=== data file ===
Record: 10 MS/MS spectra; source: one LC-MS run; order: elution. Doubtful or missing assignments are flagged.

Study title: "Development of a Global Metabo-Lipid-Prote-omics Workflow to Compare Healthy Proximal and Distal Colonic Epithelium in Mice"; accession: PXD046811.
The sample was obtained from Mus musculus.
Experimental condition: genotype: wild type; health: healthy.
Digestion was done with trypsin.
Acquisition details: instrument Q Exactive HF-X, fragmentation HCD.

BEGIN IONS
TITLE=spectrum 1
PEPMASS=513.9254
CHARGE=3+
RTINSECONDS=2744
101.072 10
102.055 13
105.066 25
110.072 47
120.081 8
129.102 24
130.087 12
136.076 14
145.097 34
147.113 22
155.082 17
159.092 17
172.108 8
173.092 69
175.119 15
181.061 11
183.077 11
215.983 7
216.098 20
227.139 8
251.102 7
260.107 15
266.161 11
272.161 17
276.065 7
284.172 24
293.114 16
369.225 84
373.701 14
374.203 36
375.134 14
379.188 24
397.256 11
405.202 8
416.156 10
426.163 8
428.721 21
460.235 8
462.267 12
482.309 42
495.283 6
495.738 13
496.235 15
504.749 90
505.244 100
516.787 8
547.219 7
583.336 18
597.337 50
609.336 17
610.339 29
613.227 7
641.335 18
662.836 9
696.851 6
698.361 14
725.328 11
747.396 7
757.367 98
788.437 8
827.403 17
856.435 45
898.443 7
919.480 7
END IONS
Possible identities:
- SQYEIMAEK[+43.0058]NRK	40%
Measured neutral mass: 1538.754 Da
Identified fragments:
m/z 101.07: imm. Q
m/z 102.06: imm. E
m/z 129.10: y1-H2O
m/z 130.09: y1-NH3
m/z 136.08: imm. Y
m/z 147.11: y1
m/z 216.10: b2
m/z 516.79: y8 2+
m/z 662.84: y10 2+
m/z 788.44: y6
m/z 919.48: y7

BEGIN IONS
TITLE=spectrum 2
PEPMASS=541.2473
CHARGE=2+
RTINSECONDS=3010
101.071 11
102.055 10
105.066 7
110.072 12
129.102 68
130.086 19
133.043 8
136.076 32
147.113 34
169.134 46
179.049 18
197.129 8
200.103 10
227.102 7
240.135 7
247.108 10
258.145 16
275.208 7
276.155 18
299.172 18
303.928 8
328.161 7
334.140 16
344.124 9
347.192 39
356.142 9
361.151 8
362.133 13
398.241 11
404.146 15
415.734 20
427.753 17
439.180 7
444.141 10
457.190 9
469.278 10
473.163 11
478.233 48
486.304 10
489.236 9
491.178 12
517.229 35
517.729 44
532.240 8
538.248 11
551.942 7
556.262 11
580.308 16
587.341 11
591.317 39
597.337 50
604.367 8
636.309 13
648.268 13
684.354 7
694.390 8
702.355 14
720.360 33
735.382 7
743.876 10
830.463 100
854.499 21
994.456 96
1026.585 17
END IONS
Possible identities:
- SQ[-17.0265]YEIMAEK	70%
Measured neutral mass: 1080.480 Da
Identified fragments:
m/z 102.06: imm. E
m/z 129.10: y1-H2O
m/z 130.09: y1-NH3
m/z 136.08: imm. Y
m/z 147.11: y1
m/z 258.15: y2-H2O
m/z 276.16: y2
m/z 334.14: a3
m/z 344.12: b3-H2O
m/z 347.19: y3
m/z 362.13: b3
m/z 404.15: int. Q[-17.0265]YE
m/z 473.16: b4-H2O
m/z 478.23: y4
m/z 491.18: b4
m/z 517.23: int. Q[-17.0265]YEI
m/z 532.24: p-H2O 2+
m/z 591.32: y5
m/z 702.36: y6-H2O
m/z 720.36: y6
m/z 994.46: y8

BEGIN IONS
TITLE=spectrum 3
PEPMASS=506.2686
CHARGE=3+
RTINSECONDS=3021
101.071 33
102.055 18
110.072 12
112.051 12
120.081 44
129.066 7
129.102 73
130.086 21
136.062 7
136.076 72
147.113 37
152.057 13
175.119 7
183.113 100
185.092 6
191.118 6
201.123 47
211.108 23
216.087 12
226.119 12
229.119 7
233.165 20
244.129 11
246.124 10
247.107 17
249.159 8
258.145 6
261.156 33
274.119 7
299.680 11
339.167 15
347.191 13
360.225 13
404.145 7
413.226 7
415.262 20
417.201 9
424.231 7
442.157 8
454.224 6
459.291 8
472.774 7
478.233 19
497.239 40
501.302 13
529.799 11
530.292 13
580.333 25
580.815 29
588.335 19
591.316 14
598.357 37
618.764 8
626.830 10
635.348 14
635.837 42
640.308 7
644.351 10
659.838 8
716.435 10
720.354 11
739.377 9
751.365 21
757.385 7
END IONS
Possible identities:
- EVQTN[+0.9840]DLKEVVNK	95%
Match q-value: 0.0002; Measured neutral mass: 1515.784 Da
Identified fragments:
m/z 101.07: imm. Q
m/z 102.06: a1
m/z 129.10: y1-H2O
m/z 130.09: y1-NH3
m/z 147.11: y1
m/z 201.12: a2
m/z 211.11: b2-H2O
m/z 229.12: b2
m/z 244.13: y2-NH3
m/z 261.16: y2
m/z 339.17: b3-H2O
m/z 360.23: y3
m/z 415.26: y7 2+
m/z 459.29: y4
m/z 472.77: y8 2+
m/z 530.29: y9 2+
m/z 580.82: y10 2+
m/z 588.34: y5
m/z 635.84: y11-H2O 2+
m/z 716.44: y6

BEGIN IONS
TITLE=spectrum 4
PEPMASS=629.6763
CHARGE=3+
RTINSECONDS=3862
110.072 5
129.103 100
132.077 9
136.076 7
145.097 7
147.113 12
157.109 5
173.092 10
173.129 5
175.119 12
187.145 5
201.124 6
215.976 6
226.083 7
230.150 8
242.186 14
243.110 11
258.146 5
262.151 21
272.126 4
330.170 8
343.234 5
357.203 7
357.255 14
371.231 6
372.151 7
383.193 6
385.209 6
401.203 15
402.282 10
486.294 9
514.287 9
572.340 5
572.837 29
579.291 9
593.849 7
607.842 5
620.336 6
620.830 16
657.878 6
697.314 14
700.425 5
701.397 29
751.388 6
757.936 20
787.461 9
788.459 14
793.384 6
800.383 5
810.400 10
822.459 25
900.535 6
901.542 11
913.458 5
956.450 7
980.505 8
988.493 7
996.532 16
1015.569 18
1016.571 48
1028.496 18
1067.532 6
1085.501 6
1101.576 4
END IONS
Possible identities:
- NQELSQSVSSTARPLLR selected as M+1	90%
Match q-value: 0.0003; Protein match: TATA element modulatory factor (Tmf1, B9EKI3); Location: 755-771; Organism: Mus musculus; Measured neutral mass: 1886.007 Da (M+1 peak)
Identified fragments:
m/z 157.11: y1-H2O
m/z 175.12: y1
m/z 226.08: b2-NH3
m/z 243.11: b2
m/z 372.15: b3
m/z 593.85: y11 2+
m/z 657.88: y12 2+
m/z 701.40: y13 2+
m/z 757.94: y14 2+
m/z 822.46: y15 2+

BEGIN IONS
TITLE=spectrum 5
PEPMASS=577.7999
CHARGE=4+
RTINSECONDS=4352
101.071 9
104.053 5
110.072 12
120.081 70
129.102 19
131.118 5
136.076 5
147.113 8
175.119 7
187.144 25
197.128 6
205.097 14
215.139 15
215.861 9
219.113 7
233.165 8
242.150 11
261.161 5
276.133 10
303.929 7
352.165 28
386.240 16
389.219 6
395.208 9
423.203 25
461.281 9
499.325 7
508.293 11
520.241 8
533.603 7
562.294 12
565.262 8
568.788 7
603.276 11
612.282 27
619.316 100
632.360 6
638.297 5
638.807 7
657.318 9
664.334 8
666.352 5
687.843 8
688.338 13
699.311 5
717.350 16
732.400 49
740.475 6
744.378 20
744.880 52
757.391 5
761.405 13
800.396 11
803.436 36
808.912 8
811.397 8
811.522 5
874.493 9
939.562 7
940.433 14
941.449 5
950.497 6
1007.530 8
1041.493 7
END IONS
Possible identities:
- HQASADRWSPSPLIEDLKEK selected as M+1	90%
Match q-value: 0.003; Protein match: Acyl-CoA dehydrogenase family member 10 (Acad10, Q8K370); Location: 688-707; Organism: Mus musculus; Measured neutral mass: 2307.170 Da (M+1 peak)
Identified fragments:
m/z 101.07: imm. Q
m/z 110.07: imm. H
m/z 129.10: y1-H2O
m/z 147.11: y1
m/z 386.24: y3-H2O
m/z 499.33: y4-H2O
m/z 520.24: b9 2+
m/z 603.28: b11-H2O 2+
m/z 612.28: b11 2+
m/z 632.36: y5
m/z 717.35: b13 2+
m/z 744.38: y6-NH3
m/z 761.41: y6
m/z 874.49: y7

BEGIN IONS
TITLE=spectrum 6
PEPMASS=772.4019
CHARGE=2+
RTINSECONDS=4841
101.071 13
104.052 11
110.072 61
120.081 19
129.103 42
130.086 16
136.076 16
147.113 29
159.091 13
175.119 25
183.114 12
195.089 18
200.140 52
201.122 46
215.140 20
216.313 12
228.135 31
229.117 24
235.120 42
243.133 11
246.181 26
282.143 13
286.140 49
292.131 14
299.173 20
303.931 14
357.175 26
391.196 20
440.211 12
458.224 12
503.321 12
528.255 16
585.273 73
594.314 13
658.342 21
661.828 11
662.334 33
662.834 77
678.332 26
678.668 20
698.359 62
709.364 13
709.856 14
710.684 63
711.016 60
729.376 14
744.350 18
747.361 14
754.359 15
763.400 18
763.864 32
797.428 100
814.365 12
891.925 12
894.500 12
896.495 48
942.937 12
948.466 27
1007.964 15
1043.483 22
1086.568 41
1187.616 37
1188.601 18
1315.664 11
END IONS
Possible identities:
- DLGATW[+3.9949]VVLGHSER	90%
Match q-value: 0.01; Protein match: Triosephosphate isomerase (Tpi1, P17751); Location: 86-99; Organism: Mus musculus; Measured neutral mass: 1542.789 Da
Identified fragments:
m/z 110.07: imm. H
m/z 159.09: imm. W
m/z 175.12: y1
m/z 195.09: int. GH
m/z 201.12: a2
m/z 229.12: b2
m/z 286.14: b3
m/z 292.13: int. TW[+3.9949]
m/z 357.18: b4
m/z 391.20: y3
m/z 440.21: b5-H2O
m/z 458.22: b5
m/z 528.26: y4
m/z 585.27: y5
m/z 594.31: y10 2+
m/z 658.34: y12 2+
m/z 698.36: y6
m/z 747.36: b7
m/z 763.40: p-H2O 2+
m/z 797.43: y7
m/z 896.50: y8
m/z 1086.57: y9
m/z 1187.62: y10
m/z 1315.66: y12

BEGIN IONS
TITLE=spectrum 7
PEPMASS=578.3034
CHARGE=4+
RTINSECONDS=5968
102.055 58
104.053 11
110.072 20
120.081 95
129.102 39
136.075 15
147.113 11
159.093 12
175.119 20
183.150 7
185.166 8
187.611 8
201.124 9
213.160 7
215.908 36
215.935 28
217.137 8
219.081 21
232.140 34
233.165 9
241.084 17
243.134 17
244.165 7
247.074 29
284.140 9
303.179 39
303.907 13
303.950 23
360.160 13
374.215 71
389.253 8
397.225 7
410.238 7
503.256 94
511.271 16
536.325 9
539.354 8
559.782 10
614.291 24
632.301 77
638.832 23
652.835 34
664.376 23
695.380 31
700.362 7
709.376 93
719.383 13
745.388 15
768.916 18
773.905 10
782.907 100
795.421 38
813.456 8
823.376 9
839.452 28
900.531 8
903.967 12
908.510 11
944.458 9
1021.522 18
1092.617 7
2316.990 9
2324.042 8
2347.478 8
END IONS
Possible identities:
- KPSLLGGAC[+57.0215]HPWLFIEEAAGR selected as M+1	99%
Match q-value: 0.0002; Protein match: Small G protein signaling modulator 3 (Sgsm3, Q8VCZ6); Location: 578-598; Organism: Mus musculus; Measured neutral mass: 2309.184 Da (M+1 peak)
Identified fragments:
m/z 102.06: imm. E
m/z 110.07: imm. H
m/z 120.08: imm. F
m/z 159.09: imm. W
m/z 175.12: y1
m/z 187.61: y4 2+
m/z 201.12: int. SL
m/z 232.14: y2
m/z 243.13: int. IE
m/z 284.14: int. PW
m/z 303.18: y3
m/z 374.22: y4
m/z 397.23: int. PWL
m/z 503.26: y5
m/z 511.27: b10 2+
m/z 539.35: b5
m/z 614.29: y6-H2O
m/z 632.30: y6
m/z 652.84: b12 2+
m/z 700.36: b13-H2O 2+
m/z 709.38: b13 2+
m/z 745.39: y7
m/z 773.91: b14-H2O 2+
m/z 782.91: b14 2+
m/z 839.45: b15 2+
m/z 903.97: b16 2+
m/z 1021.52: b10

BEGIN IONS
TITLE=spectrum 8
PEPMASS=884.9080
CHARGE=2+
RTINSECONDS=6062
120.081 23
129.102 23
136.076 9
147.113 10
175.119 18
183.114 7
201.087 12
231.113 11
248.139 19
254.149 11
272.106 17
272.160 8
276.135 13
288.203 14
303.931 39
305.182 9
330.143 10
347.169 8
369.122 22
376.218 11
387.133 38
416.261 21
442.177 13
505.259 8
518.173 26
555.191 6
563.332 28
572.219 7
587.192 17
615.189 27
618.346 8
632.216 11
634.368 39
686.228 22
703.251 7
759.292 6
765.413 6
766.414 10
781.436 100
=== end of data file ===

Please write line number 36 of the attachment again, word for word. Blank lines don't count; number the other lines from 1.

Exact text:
276.065 7